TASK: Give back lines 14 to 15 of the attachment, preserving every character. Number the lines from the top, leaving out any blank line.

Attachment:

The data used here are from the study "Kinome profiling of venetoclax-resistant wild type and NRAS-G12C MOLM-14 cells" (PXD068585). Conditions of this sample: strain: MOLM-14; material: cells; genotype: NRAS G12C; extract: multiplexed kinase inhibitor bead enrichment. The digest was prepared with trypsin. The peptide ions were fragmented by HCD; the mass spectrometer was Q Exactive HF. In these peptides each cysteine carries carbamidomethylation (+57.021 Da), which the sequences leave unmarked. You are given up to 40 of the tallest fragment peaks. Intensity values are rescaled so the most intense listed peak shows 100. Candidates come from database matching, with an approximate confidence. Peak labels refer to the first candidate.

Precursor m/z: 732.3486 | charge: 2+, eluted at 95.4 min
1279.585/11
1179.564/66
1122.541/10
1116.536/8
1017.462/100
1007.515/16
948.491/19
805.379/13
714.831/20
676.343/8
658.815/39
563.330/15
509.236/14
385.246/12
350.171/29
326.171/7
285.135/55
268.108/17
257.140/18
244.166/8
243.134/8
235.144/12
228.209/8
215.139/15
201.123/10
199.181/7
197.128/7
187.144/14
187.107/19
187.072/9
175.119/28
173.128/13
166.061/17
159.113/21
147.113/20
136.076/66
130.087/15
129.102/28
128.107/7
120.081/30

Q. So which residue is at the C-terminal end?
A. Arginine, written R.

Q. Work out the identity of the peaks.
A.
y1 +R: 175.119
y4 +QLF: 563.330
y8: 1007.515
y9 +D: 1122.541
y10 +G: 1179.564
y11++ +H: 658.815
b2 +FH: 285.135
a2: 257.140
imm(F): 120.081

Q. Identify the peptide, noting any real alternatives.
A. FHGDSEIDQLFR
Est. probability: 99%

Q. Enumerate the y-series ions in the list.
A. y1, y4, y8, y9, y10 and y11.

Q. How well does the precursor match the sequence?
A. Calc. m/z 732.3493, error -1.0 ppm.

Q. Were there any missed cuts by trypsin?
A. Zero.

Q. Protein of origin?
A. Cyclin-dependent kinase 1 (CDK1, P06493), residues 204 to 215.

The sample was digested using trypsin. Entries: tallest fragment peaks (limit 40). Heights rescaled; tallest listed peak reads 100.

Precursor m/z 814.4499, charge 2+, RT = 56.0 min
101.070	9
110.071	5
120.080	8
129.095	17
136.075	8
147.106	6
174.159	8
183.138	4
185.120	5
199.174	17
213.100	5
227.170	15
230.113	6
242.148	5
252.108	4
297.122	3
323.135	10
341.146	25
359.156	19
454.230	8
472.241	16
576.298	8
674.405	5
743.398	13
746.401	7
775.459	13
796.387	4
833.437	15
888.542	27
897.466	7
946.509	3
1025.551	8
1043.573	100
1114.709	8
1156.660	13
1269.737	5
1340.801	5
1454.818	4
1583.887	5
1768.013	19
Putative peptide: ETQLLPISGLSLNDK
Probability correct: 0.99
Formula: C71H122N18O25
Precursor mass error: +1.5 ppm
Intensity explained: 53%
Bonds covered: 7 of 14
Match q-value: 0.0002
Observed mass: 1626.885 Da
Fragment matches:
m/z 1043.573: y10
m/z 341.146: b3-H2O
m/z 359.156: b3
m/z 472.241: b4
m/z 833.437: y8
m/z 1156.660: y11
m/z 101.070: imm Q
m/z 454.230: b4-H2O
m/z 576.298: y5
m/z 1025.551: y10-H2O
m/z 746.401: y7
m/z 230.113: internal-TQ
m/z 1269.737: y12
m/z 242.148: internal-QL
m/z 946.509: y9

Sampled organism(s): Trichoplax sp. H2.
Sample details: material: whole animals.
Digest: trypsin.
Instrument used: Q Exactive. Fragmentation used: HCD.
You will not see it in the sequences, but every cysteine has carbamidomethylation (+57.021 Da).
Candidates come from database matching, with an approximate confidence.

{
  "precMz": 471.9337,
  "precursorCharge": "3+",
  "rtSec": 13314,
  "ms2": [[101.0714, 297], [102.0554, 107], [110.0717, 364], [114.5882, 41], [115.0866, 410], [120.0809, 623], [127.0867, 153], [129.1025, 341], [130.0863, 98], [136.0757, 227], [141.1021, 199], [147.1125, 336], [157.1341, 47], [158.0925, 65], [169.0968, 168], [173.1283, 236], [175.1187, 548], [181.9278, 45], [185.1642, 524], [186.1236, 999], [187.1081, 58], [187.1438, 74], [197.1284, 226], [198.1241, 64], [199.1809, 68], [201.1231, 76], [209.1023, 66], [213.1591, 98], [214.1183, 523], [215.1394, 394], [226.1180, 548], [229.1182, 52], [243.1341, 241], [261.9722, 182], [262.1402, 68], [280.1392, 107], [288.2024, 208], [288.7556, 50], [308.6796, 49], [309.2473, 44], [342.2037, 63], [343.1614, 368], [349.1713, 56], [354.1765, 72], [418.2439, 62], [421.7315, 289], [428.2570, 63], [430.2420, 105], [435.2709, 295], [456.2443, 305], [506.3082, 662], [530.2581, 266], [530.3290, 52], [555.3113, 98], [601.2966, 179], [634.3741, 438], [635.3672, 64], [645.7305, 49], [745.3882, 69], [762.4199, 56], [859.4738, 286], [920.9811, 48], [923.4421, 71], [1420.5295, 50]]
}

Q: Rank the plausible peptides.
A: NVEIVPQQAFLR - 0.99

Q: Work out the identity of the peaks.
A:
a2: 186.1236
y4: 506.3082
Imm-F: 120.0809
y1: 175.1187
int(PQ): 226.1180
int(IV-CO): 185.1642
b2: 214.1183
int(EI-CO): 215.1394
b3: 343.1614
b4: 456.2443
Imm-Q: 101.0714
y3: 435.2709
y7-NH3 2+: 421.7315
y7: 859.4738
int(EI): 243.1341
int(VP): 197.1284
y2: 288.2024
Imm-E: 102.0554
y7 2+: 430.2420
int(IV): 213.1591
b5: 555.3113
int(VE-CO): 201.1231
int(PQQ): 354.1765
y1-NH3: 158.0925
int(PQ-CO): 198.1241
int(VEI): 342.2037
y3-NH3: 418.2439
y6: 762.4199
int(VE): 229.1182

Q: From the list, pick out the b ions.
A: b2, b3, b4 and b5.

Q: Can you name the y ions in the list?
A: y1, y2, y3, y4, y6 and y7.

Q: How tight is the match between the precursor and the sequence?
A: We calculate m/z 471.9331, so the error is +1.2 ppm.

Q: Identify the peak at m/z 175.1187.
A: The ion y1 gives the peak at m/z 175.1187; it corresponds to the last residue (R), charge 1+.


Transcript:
563.330/15
509.236/14